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THE ATTENDANCE at the meeting held in the Royal Albert Hall was estimated at three thousand—excellent, indeed, for a mid-week religious service in an Auditorium not very conveniently located for the general public. We had an excellent hearing on the topic, "Two Heavens and Two Hells." Amongst those who spoke to us after the meeting was a Methodist brother, who thanked God for what he had heard, saying that he accepted the message fully, and that previously he had been in danger of drifting into infidelity. Another remarked that he came in an unbeliever and departed with faith both in God and His Book. We thanked God and took courage.

The London Tabernacle was the center of our activities in the world's metropolis. We delivered thirteen public addresses there; the attendance and interest were excellent. On one or two occasions the Tabernacle was overcrowded; even with extra chairs some stood. We hope that the dear friends of London and vicinity were as much encouraged and spiritually strengthened as we were.

In our previous report of our visit to Scotland, we overlooked mention of the meeting at Motherwell Town Hall, which was attended by a thousand. Our Scotch brethren are very enthusiastic in their love of the Truth and in its service. We were most hospitably entertained, and brought back greetings to the Bible Students of America and everywhere.


We visited two of the principal Welsh cities and gave two addresses in each. At Cardiff the public address was in Park Hall. About fifteen hundred gave most earnest attention to what we had to say respecting "The Great Hereafter." About the same number were present at the public meeting in Swansea at Albert Hall.

The Welsh friends are a little diffident, but evidently warm-hearted and very keen in their love of the Truth and in their service of it. They worked hard for both of these meetings. The Truth is making good progress in Wales, and the brethren are much encouraged.


We visited eleven English cities—outside of London. In almost all of these at least two meetings were held—one specially advertised to the public. These gatherings of the Bible Students were well attended, and in many cases were really little conventions of five, ten, fifteen, twenty, thirty and forty, who attended from surrounding cities and towns. How we enjoyed their fellowship, their earnestness, and how we noted their zeal for the Truth and the earnest endeavors put forth to make the meetings a success! And they were very successful.

In our previous report we mentioned four English cities visited; now we record others:—

At Reading at the Town Hall about a thousand were present—intelligent, attentive, sympathetic hearers. At Oxford the Corn Exchange was crowded to its capacity, seven hundred, and closest attention was accorded our message. At Newport we addressed the public in Phillips' Memorial Hall. The audience was estimated at above a thousand. They gave the same close attention and showed the same keen interest in the argument that was noted in preceding meetings. So also it was with the audience at Kittering, where Victoria Hall was filled—about seven hundred. Next came Nottingham. We spoke in Mechanics' Hall to an audience estimated at twelve hundred. We had various manifestations of deep interest and sympathy here also. In Sheffield the public service was at Albert Hall. It was well filled; the audience, approximately eighteen hundred, gave us undivided attention and evidenced much interest. At Leicester we addressed the public in Corn Exchange. Nearly a thousand were present, and from the sympathetic looks and occasional applause we feel sure that many of our hearers caught views of the Hereafter which will help them in future days in their battle against infidelity, doubt, fear, the world, the flesh and the Devil.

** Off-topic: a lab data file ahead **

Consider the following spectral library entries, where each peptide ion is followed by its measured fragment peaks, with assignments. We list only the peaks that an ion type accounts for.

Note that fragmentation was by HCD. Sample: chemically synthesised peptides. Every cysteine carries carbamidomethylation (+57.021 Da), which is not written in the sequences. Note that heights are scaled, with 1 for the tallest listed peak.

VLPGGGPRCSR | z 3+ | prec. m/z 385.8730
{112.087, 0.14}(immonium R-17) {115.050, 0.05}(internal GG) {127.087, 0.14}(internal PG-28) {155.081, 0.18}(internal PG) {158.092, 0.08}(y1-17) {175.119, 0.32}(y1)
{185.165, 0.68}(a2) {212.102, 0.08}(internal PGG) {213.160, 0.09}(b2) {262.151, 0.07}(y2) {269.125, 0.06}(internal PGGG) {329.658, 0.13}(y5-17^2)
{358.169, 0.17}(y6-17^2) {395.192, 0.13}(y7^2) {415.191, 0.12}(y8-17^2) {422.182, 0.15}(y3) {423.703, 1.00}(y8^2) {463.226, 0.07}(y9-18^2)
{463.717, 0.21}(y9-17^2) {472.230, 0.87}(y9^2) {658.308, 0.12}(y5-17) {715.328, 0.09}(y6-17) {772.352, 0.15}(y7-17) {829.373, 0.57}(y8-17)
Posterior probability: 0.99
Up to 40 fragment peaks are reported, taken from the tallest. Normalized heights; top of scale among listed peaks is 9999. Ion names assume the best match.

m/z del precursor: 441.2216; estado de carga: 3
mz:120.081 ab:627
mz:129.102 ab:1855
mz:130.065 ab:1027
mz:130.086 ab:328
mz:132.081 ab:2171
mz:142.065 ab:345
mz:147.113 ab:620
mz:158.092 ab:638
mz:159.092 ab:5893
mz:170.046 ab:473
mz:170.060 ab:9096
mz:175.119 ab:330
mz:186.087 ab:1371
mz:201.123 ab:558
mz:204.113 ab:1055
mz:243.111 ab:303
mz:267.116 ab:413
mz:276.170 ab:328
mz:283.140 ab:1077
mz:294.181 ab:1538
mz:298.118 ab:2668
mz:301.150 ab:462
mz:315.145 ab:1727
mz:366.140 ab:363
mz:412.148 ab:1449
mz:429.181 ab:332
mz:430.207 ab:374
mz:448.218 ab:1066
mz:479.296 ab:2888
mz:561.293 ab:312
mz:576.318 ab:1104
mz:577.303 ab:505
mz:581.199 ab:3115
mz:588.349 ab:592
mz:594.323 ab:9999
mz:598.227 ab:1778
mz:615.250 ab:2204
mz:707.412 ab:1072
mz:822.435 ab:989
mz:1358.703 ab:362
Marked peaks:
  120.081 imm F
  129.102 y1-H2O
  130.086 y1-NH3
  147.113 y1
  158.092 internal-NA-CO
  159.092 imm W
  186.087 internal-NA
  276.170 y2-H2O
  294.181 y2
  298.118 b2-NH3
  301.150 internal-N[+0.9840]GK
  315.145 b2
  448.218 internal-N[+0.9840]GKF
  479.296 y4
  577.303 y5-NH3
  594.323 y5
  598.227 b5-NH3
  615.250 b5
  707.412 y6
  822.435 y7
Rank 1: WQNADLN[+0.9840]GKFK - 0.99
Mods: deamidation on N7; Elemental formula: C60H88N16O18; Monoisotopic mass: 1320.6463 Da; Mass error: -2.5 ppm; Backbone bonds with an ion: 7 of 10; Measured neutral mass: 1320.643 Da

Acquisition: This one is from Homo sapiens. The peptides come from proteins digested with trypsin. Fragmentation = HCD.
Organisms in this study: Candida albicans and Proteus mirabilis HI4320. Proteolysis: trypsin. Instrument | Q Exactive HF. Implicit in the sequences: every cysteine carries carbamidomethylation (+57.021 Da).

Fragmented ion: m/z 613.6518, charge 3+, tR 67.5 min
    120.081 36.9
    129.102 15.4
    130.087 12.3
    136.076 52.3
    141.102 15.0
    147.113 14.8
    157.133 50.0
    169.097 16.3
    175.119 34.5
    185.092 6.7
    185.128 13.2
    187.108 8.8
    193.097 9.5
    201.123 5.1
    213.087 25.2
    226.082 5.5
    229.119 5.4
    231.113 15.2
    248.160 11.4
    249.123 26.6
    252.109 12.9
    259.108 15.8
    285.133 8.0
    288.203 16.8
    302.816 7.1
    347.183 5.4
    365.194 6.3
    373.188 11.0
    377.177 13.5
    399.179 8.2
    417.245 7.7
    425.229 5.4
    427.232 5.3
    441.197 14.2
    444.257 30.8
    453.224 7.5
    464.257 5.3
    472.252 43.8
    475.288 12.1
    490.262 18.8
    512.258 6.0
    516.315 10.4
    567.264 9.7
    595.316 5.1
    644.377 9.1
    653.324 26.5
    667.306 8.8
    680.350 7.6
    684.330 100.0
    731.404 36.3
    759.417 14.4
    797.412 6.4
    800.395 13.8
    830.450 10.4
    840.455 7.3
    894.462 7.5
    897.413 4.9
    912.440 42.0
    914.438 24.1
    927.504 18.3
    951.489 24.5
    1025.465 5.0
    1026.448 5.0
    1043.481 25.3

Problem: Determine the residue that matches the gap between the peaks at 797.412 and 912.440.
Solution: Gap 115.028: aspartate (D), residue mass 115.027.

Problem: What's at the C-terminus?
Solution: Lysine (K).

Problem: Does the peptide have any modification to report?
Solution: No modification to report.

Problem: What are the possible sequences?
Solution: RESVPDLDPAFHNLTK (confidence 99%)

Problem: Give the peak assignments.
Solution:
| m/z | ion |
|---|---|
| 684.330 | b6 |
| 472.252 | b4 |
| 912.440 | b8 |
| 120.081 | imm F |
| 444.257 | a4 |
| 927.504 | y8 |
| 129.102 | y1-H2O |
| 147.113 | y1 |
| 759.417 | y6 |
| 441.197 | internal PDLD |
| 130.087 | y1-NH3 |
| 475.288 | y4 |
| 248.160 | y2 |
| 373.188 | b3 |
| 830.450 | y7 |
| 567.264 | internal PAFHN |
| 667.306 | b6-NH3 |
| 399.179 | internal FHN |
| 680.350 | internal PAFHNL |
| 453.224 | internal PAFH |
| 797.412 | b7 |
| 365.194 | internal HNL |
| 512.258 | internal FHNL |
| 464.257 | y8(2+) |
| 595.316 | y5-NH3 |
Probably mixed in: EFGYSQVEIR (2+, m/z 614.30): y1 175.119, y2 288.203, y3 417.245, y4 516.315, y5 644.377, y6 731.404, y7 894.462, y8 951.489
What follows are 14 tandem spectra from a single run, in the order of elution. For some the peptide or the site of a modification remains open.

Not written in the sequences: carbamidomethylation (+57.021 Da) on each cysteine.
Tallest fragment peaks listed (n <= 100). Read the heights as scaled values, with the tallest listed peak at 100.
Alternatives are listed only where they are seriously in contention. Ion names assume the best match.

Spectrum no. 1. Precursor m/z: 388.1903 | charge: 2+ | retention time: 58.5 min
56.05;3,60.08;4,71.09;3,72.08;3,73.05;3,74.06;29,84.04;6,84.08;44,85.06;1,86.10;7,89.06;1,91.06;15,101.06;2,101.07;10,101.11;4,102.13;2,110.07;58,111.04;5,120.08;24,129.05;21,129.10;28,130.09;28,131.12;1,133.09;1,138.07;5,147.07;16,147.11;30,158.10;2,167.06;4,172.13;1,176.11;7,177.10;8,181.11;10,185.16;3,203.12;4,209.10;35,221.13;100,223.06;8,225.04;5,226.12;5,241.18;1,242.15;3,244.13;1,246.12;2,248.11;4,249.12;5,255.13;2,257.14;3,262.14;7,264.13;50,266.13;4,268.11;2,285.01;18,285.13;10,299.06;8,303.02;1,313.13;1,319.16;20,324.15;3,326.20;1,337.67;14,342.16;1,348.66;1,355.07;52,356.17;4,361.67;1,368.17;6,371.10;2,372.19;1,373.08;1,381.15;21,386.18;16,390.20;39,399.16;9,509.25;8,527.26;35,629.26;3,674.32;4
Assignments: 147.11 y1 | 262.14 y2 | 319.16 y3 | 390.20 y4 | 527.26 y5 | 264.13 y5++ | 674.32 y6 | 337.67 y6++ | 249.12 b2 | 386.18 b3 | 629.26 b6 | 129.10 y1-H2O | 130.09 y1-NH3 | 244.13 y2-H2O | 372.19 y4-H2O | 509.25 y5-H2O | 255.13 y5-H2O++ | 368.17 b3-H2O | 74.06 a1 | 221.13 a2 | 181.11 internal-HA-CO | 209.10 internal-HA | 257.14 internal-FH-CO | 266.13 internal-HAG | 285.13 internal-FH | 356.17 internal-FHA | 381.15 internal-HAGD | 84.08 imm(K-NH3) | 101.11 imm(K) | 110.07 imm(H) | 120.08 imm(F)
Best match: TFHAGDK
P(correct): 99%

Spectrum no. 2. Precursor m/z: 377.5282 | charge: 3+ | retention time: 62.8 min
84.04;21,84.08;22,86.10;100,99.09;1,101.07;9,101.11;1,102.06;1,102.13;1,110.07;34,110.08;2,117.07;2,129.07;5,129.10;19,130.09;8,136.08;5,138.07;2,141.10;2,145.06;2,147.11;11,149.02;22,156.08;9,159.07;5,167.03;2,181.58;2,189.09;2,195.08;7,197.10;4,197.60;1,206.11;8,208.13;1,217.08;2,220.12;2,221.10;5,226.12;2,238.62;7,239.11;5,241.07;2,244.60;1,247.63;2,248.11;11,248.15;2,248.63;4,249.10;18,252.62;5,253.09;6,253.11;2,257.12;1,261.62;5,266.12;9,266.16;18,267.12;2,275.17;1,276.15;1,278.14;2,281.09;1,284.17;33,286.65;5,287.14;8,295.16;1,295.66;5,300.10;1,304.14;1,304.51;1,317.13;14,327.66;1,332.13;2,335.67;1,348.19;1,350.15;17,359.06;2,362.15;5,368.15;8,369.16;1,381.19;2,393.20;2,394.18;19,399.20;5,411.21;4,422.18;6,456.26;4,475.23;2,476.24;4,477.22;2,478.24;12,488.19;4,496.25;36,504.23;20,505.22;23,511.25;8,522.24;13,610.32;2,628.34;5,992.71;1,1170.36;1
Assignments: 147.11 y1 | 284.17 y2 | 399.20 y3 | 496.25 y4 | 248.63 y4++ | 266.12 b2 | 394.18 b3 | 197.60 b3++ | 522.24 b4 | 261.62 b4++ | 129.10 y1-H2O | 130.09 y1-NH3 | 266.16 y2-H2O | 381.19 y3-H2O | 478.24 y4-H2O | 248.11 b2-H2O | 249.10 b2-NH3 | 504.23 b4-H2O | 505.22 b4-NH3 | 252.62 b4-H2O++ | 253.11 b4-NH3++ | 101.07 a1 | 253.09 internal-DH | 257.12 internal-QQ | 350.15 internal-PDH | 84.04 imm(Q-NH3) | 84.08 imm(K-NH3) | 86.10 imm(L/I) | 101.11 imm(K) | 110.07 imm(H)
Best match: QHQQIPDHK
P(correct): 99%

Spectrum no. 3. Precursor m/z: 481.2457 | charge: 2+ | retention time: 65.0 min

On Friday, Nov. 17, at the London Tabernacle, our visit concluded. We bade the friends goodby, exhorting them to be of good courage and be faithful unto death. We spoke from the Apostle's words, which indicate that although our lives and message are an odor of death unto death to those who are in darkness, they are an odor of life unto life to the children of light, and to God a sweet odor in the Anointed One. Although the meeting was not advertised about eight hundred were present. The next day about thirty met us again at the railway platform, where we took the boat train.

Surely we were greatly privileged of the Lord in connection with this British visit. The Lord alone knows to what extent it has stimulated and encouraged the faithful, or enlightened some of His faithful who previously sat in darkness. We leave the results with Him, thankful for the privilege of knowing the Truth and for the joy of being permitted to serve Him in this or in any manner. We felt, and endeavored everywhere to impress upon the dear friends the thought that the Truth is not ours; that it is God's, and therefore belongs to all who are His, and that it is a great privilege to be His ambassadors and [R4939 : page 457] mouthpieces in making it known to all who have hearing ears. Hence we properly ascribe all the glory to Him, from whom cometh every good and perfect gift, our Father in Heaven, and to Him through whom these gifts come to us, namely, our Lord and Redeemer, Jesus.

A summary of our tour shows twenty-four cities visited, fifty-five public meetings held, forty-four thousand hearers and over a million papers and pamphlets distributed free. The dear friends in every place displayed great energy and devotion in connection with the meetings, arrangements and announcements.

Our homeward journey was uneventful. The ocean voyage furnishes excellent opportunity for our literary work.